Insider Trading: Decision pending on possible Perry termination grievance
TSN’s Hockey Insiders have the latest on Corey Perry’s status, the reason behind this week’s lengthy offside review, who’s tabbed for the new All-Stars skills competition, the Canucks possibly seeking a top six forward, Sean Monahan a good ‘Plan B’ for teams seeking a centre, and pending UFA Sam Reinhart.
Duthie: Corey Perry cleared to return to the NHL by the commissioner but, CJ, still one important piece is missing.
Johnston: Absolutely and that pertains to the end of his time in Chicago with the Blackhawks having terminated his $4 million contract in November. Now, the CBA allows a player 60 days to file a grievance in that kind of matter which means a decision has to come before the end of this month and while the player might be inclined to move forward and not do that, it's an important issue for the NHL Players’ Association. NHL contracts are supposed to be fully guaranteed, it's traditionally been a very high standard to terminate them or walk away from them, and usually it's something involving criminal charges. Because of the nature of the way things ended in Chicago for Corey, it wouldn't surprise me if there's a grievance filed there. So that decision is coming to a head in the very near future and I would expect that all signs point to a grievance.
Duthie: Connor McDavid was justifiably upset about that long review on Tuesday. Dregs, is there an explanation for it?
Dreger: Yeah there is, in fact hockey operations wanted to see every available angle, the problem was the angle that ultimately determined the overturning of the goal took much longer to gather than they were hoping. The television broadcast didn't submit the replay until much longer than hockey operations had expected. It comes down to 'get it right' – if this happened in the playoffs and they got it wrong there would be a huge controversy. If they had handled the replay or dealt with it much sooner, and that replay surfaces in the medium that they didn't use to overturn then the NHL would've looked silly.
Duthie: Let's get into trade season, the Vancouver Canucks continue to be an amazing story, what exactly should they be looking for here?
LeBrun: I had a chance to catch up with Jim Rutherford, president of hockey operations, and one of the things we touched on was the trade deadline,and one of the things he said was currently what the Canucks are looking at is the idea of potentially adding a top-six forward. It's worth pointing out that there's seven-and-a-half weeks before March 8 and that might change, but that was his answer when I asked about an area potentially of need. And I should also point out that the Canucks have been pretty busy since mid-September – GM Patrik Allvin has added goaltender Casey DeSmith, he's added Sam Lafferty and, of course, Nikita Zadorov. But they are not done – they've got a special year going as you said and they'd like to add again.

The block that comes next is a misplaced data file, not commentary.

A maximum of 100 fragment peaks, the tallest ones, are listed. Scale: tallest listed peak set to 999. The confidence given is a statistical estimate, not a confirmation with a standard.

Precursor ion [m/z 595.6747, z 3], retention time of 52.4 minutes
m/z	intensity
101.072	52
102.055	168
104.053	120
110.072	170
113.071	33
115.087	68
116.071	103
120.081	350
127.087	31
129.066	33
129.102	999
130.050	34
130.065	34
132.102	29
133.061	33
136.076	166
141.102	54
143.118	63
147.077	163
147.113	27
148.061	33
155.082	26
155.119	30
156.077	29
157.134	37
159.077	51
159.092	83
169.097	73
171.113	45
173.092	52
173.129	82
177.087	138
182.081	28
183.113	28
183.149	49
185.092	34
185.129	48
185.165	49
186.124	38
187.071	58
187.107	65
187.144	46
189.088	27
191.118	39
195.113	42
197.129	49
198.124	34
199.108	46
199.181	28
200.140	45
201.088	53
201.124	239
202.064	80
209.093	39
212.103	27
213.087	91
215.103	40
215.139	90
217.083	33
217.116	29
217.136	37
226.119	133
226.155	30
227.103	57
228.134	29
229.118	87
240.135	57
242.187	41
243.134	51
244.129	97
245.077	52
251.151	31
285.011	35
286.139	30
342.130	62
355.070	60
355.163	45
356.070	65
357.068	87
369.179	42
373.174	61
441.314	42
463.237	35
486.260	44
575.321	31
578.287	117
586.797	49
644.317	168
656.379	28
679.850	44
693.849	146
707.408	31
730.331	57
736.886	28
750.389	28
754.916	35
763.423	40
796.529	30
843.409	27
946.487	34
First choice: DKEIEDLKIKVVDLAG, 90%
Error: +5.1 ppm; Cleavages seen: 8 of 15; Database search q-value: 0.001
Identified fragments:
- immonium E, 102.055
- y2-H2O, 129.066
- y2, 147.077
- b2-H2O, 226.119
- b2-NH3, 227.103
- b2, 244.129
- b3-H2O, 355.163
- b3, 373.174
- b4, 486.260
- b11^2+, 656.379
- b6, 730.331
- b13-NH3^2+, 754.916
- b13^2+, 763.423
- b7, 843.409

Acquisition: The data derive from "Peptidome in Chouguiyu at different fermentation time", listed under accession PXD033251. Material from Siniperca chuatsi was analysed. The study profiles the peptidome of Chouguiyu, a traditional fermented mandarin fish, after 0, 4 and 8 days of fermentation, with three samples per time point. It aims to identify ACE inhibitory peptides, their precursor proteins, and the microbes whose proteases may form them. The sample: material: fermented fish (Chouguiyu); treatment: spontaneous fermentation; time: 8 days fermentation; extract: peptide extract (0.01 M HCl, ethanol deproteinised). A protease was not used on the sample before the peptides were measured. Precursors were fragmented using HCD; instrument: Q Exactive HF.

Dreger: No different from any other year there are teams looking for centremen and depth at that position or a top-two or top-three centreman. We're looking at Colorado, we're looking at Boston, the Edmonton Oilers, maybe even the Washington Capitals if they stay in the mix leading up to the trade deadline. Twenty-nine-year-old Sean Monahan of the Montreal Canadiens is healthy, and he is having a decent year. You gotta go back to the off-season and when the Canadiens signed the veteran forward, they had an agreement that said 'we will trade you when the time is right to a contending team' or a team of your choice. Nothing has changed there, in fact, I wouldn't be surprised if Monahan was among the first forwards to get dealt before the deadline.
Duthie: William Nylander gets the big extension with Toronto – Pierre, who could be the next pending UFA who gets extended?
LeBrun: The big name right now is Sam Reinhart, he has a shot at a 60-goal season, he's having a career year at the right time. There's also a bit of a reality check here in the sense that he plays for the Florida Panthers, a team that's trying to build something with sustainability, they want to take a run at being a Cup contender, they're also in a state with no income tax. What does that mean - you look at Florida, Tampa Bay, Nashville, Dallas, Vegas, not a single player on any of those teams makes more than $10 million because of that. So Reinhart, on July 1, with another team, could be worth $10-11 million but I think it will end up being a deal under Matthew Tkachuk ($9.5 million AAV) and we should mention that they haven't really gotten into the meat of negotiations yet – general discussions but nothing too serious yet.
Duthie: Some extra cash available for some of the All-Stars, CJ?
Johnston: Yes, the skills competition specifically, an extra $1 million on the line and only 12 individuals participating in that game and the league right now is in the stages of finalizing the roster of players that will go in there working with agents, and obviously the players themselves and GMs – three big names to keep an eye on that I believe will be in that competition: McDavid of the Oilers, Nathan MacKinnon of the Avalanche and Auston Matthews from the Toronto Maple Leafs. Three of the most dangerous offensive players in the game. Keep an eye out, too, on Nylander, he's expected to get in the Skills Competition with the All-Star Weeekend being in Toronto. The names will be unveiled on Saturday – the fans, by the way, will get to vote on the final two names after the first 10 are unveiled on Saturday night.